A Medicolegal Perspective on Burns and Scar Management
Burns occur when the body is injured by contact with a number of different agents, including heat, chemicals, electricity or radiation. A scald is also essentially a burn, but specifically one caused by hot liquids or steam (1). Although burn injuries are fairly common (2–4), most are not serious and can be treated in a primary care situation (1,3). However, morbidity and mortality increase in line with the size and seriousness of the burn, and with the age of the patient (1). Even relatively small burns can be potentially life threatening in very young or elderly patients. Furthermore, beyond the risk to life, the complications of burns can have serious, and potentially life-changing, consequences in all patients.
The initial management of a patient with burns is no different from that of any other trauma patient. It is vital that a rapid and detailed assessment is made, so that important information is not missed (5), concurrent with urgent resuscitative management where appropriate . Examination should seek to establish the nature and extent of the burn, the exact mechanism of injury, the likelihood of inhalational injury and the presence of other injuries (1–3,5). A brief medical history is also essential, as some comorbidities, such as diabetes or smoking, can affect healing and increase the risk of complications (1,5).
Burns are categorised according to their severity, which is determined by the surface area affected, the depth of the burn and its location and extent. In adults, the percentage area of the burn is assessed by the Rule of 9s (3,6), in which the body is divided into anatomical regions that represent 9% (or multiples thereof) of the total body surface, with the palm and fingers making up the remaining 1% (6). However, in children, the head and legs represent different proportions of surface area than in adults, so this method is not precise enough (3,6), so frequently burns charts are used. Burns covering 15% or more of the body surface in an adult, or at least 10% in a child, are considered serious (6) and should be referred to Burns Centres.
Severity is also influenced by the depth of the burn. There may be more than one type within the same wound, which are referred to as mixed depth burns (6). Superficial thickness burns only affect the outer layer of the skin (the epidermis) and are considered minor in severity. Partial thickness burns penetrate the outer and underlying skin layer (the dermis), while full thickness, burns involve the entire thickness of the skin and beyond. All full thickness burns are considered to be serious, while superficial burns are only classified as such if they are large or occur on “special” areas such as the hands, face, feet or groin area, or over a major joint (6).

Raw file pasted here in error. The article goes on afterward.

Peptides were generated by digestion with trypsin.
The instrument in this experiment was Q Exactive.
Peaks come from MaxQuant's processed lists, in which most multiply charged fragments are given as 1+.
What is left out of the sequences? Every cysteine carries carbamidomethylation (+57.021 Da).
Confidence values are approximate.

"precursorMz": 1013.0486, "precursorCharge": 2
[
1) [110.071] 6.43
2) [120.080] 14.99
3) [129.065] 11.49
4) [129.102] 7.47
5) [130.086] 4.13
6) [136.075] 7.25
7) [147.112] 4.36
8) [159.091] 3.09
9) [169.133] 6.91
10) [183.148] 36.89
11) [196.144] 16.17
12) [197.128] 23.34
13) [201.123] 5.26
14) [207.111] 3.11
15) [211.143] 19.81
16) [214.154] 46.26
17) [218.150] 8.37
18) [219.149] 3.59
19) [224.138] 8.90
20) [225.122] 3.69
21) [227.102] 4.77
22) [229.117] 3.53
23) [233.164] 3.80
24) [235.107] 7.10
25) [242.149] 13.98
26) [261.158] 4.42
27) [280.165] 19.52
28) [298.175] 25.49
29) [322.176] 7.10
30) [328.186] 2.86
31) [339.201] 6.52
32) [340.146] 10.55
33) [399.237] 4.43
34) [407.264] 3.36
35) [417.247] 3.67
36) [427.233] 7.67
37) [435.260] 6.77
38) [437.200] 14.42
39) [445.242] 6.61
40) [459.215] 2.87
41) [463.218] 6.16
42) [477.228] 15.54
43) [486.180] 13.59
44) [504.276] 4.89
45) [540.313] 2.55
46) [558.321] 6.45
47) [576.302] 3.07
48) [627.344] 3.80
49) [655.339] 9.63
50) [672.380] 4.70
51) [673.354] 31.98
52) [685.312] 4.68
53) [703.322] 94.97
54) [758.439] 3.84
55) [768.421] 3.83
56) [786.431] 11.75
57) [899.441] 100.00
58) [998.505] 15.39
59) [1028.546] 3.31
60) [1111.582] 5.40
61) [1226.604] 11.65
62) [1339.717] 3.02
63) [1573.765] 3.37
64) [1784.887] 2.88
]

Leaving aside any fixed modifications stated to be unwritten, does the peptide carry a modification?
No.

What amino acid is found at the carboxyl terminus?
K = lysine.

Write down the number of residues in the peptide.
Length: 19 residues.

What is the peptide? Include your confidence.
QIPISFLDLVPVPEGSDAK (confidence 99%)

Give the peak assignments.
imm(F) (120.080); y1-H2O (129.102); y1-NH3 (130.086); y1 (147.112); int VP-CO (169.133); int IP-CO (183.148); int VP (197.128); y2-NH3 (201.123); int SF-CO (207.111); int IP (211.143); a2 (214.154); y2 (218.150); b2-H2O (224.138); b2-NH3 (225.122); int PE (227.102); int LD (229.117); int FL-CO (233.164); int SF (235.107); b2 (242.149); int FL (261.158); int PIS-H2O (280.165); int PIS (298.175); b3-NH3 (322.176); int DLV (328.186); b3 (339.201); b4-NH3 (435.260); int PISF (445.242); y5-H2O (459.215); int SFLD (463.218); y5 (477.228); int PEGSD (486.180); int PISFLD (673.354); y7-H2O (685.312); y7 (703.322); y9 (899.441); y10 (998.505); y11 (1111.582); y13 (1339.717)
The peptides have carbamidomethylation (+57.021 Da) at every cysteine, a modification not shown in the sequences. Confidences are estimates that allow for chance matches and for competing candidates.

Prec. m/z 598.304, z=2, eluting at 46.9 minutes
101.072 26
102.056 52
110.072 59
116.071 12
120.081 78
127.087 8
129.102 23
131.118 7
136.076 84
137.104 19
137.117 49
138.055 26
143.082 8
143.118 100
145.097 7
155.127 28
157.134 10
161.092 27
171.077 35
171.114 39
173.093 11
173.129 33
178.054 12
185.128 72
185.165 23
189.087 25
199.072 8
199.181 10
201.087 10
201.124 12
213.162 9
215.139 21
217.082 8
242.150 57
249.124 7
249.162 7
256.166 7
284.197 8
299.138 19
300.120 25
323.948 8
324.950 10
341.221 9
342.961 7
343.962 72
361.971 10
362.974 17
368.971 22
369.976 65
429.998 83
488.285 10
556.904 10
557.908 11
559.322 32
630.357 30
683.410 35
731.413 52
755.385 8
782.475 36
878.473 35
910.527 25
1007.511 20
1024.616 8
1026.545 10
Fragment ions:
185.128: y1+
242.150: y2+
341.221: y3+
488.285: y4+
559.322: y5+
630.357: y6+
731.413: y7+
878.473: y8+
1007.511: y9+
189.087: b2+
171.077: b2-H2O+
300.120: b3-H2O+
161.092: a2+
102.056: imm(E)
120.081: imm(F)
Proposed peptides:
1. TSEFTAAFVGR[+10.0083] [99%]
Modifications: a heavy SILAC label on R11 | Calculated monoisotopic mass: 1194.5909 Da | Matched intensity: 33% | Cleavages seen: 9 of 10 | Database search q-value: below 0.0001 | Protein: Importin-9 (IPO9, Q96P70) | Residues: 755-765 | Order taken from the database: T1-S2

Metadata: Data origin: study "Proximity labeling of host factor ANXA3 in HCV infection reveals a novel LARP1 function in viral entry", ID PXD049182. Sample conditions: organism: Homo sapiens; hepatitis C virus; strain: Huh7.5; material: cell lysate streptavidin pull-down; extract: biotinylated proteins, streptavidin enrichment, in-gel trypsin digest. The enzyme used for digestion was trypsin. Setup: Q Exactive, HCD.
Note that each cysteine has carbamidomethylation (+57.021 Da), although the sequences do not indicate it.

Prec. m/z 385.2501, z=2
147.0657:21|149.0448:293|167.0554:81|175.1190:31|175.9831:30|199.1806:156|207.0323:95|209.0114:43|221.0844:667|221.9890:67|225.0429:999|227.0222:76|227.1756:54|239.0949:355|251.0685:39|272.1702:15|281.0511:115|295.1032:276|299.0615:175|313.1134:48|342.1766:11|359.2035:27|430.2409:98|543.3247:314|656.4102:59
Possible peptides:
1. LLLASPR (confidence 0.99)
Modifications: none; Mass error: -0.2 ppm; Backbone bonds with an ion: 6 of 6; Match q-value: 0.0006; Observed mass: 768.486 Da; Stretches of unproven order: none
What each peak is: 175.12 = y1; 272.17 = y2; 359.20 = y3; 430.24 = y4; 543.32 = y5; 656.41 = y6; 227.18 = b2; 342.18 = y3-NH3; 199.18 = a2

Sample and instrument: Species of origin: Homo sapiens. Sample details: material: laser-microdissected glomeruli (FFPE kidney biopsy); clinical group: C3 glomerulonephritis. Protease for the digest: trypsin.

When treating a burn injury, the main aims are the resuscitation of the patient, limitation of tissue damage, promotion of rapid healing and prevention of infection (3,6). Initially, further burn damage can be mitigated by cooling the wound with water for around 30 minutes. Small wounds can be completely immersed (3,6,7). This procedure can be beneficial up to 3 hours after the occurrence of the injury. Although the optimal temperature of the water is still under debate, it is known that the use of ice can be detrimental as it can lead to prolonged vasoconstriction at the wound site (7). Large wounds should then be covered to prevent systemic heat loss and hypothermia, which is a particular danger in young children (5,6).
Patients with serious burns, as defined above, should be transferred to hospital as soon as possible (1,3,6), as the first six hours following injury are critical in reducing the risk of potentially life-threatening complications (6). Often the wounds should be debrided, so that all necrotic (dead) tissue is removed (3,6). This process will often need to be repeated over the first few days after the injury (6). Although the removal of blisters has been somewhat controversial, often a wound cannot be adequately assessed until all damaged tissue has been removed (7) and it is common practice to remove them.
Burn injuries activate an inflammatory response, which results in serious pathophysiological changes in the body, both at the burn site and in other areas of the body (2–4,7). Loss of intravascular fluid into the burn site and the formation of oedema in non-burned areas can rapidly lead to shock (2), and there is an increased risk of mortality if fluid resuscitation is delayed for more than 2 hours after the occurrence of the injury (4). It is therefore vital that initial management of a patient with burns includes restoration of the intravascular volume with fluids. This will preserve tissue perfusion and minimise inflammatory responses and tissue damage (2). As the fluid losses are likely to be ongoing until healing is established, fluid resuscitation may be needed for some time (7). Various formulae have been developed to guide the amount of fluid resuscitation required, of which the most widely used is the Parkland formula. However, some groups may require additional fluids, including patients with inhalation injuries or electrical burns, or those in whom resuscitation has been delayed (4). On the other hand over-filling with fluid can be equally dangerous, as lung tissue can become porous in burns, and so the lungs can fill with fluid (pulmonary oedma).